Nothing has made me prouder of our work with Jitegemee than seeing the success of the microfinance pilot project. This year, after much planning and research, Jitegemee finally ushered in the final phase of its vocational program: loaning small amounts of money to young people who have mastered their vocational trades.
During my trip to Kenya, nearly every Jitegemee graduate who took a loan reported significant increases in their monthly earnings. John Maingi Nzau, a freelance electronics repairman, used his loan to buy a tool he needed to repair large radio speakers. Now he estimates that he earns about $65 per month—about 30% more than he did before the loan. Michael Wambua Musau, a 20- year-old carpenter, bought wood with his loan. Since he works on a commission basis when he uses his employer’s wood, the loan allowed him to be paid 100% on certain jobs. That has boosted his salary by 25%, he estimates, to about $40 per month. Christopher Munyao Mumo, a 23-year-old self-employed welder, also bought raw materials with his loan. He estimates that his earnings increased by 50% to about $120 per month.
In Machakos— where entry-level elementary school teachers might earn about $150 per month—these salaries speak to the considerable financial success that Jitegemee’s vocational graduates have achieved.
These salaries contribute not only to the well-being of these youths, but also their families. Michael Musau, an orphan who once came barefoot to class at Jitegemee, is the sole breadwinner of the home where he lives with his grandmother. Christopher Mumo, who used to earn money fetching water as a teenager, has now amassed a bank account with $300 in savings from his own welding business and is currently paying for his little sister’s dressmaking classes as well as contributing to the food and upkeep of his other siblings.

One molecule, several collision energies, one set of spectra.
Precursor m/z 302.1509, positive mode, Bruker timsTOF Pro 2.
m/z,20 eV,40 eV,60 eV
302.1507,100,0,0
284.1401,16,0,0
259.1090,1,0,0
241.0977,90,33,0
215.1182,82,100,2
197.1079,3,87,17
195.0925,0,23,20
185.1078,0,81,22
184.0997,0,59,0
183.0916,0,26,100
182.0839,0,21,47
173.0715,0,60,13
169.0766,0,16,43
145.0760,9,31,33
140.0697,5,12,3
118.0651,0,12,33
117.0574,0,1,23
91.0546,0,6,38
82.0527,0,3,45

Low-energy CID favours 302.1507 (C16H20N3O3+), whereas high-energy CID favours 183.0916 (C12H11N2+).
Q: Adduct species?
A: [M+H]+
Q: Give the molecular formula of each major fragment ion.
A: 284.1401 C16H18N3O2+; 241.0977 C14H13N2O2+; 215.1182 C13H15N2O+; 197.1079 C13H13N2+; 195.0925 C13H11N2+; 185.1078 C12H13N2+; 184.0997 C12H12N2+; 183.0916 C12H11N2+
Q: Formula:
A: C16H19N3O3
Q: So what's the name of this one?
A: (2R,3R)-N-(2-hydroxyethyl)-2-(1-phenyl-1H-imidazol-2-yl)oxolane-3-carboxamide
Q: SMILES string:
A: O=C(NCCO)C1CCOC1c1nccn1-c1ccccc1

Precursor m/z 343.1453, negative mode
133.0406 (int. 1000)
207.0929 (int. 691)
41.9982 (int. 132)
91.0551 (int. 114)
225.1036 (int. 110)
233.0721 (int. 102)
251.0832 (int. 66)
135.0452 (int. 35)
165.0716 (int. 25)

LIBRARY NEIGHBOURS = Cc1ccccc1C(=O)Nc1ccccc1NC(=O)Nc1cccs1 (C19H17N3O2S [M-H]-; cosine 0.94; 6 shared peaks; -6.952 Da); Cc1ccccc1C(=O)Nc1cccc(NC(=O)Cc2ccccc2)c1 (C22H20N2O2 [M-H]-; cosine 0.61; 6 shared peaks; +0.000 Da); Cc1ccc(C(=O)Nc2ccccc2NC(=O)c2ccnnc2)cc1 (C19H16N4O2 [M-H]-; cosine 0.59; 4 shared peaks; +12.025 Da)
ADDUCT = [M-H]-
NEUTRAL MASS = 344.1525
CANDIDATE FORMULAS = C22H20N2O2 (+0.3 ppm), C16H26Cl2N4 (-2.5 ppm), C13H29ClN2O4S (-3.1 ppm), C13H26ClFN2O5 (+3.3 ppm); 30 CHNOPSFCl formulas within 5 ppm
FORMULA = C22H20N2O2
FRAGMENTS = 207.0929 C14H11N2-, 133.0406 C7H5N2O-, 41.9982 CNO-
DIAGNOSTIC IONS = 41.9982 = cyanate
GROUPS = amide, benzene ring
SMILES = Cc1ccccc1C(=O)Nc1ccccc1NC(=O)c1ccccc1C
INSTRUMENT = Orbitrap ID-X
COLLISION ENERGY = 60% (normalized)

To repay their loans, these vocational graduates formed their own self-help society that meets every Wednesday to support one another, financially and emotionally. Every week, each member contributes $5, half of which goes to Jitegemee toward repayment of their loans, and the other half of which is put in a communal pot. Each week, the members vote on who should get the pot. Whoever receives the pot gets a windfall of new capital for their emerging businesses.
The group provides an important financial safety net. When a member is unable to repay the loan that week, other members contribute to cover it and are refunded later.
Seeing this group of former street children become skilled craftsmen and entrepreneurs has been among the most exciting and gratifying experiences of my life. But few could explain what these young people have achieved better than Felistus Mumbu Mutua, a 20- year-old hairdresser who was elected chairwoman of the vocational students’ solidarity group.
Felistus earns about $80 per month through commissions. She used her $60 loan to buy hair products, because she earns a higher commission when she uses her own products. Here is what she had to say about the experience:
Q: How does your microfinance self-help group work?
A: Our group is seven weeks old. We meet on Wednesdays. We take tea together. Sometimes there comes a time when you don’t have any money to repay the loan. So other people in the group contribute and the next week, you refund the money.
Q: What is your biggest challenge?
A: Sometimes people don’t come for meetings and they don’t send apologies, so I am forced to go out looking for them. When I find them, we negotiate and they pay their share.
Q: How do you feel about having a bank account?
A: I feel good. I have been able to save a lot. I was the first person in my family to open a bank account. Now, I am encouraging my sister.
Q: What are your personal goals?
A: I want to have my own salon. I thought I would have my own salon by now, but it has taken me longer to save what I need. I have to provide a lot in my family and pay secondary school fees for my sister, so it has taken me more time.
Q: Why were you chosen as chairlady?
A: Sometimes I am tough. I take things seriously. No joking around.
By Farah Stockman